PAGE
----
*Editor's note: This story has been updated to include an interview with Rep. Bill Flores. 

WASHINGTON — U.S. Rep. Bill Flores, R-Bryan, said Monday he intends to seek the gavel of the United States House of Representatives if his colleague, Wisconsin Rep. Paul Ryan, doesn't.

Though GOP lawmakers have been urging Ryan to run as a consensus candidate, Flores said in an interview with The Texas Tribune that he spoke to Ryan on Sunday.

“I don’t want to share private conversations, but he was still a 'no' as of yesterday when I spoke to him,” Flores said. 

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If Flores is to succeed, he will need the 25-member Texas House delegation behind him. That's no certainty yet, given  possible home state competition. U.S. Rep. Mike Conaway, R-Midland, has said he will consider running for speaker if Ryan opts against a run. U.S. Rep. Michael McCaul is also mulling a run, a source close to him confirmed. 

"Where we are now is, what we’ve agreed is that we’re going to hold our powder dry," Flores said of his fellow Texans. "And then we’ll see which Texan gets the most traction, and the thinking is today that we’ll coalesce around one Texan eventually." 

The political world is holding its breath as Ryan, the GOP's 2012 vice presidential nominee, reluctantly considers Republican entreaties to run. While he has expressed little interest in serving in the position in this moment of Republican turmoil, he is generally considered the lone Republican who can unite the fractious House conference.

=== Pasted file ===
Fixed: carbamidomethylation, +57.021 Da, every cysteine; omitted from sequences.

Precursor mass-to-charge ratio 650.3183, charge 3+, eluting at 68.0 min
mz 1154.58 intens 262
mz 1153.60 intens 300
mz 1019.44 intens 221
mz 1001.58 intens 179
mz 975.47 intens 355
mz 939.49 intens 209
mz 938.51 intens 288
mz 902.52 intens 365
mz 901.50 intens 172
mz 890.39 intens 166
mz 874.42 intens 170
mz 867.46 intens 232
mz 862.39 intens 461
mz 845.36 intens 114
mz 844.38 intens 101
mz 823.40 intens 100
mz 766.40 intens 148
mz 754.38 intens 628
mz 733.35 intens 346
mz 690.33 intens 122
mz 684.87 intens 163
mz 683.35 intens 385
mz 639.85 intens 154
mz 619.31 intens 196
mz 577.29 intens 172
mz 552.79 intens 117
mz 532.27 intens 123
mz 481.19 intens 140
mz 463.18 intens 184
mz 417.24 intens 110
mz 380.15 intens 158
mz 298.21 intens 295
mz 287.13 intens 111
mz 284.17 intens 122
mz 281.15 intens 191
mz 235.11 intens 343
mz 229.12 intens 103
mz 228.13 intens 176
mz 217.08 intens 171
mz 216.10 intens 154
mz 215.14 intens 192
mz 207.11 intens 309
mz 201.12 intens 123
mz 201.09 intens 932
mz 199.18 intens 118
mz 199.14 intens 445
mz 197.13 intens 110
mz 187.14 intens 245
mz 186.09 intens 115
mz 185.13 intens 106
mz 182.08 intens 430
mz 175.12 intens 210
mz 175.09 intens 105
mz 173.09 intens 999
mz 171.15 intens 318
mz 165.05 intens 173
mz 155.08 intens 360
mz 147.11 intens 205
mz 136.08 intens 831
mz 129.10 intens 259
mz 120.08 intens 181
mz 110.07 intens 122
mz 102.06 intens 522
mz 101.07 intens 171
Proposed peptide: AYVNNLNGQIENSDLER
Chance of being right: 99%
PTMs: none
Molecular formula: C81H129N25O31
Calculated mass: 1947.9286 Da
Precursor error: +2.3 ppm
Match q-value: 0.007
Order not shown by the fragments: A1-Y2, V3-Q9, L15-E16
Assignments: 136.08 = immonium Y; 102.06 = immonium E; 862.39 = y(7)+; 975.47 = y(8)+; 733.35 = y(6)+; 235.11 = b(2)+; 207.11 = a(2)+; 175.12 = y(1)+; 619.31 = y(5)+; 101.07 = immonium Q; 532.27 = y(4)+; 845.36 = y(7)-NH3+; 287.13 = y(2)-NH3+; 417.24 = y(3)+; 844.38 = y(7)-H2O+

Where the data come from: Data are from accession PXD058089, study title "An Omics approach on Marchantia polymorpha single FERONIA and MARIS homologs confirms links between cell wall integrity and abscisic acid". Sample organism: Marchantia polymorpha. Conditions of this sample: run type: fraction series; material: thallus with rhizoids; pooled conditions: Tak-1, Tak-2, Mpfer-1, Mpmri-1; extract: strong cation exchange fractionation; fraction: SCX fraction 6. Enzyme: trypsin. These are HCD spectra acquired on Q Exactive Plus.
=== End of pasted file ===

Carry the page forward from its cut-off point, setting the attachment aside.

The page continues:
The reason for the turmoil is this: A speaker must secure 218 votes to assume the gavel. There are 247 House Republicans, but about 40 of those members — the most conservative in the chamber — are making demands on contenders that will radically change how the U.S. House operates. 

Flores, who described himself as a "non-traditional candidate," telegraphed that he would be be amenable to their demands. Alluding to the churn, he said outgoing Speaker John Boehner's resignation and U.S. House Majority Leader Kevin McCarthy's recent withdrawal from the speaker's race present Republicans with an opportunity to elect “someone who’ll come in and say, ‘Let’s look at all the rules. Let’s figure out how we turn this thing the right way so that ideas flow from up from the bottom — from our constituents through the representatives and through the committee process and then on the floor.'" 

Flores said Republicans need someone at the top who “hasn’t been in leadership" before. He noted that another speaker contender, U.S. Rep. Jason Chaffetz, R-Utah, is too senior to be in that group. 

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If Ryan doesn't run and Flores does, the Texas congressman's biggest strength is that he chairs the largest voting bloc of conservatives, the Republican Study Committee. 

The Texas Tribune first reported last week that Flores was giving a run serious thought.  

Evan Smith contributed to this report.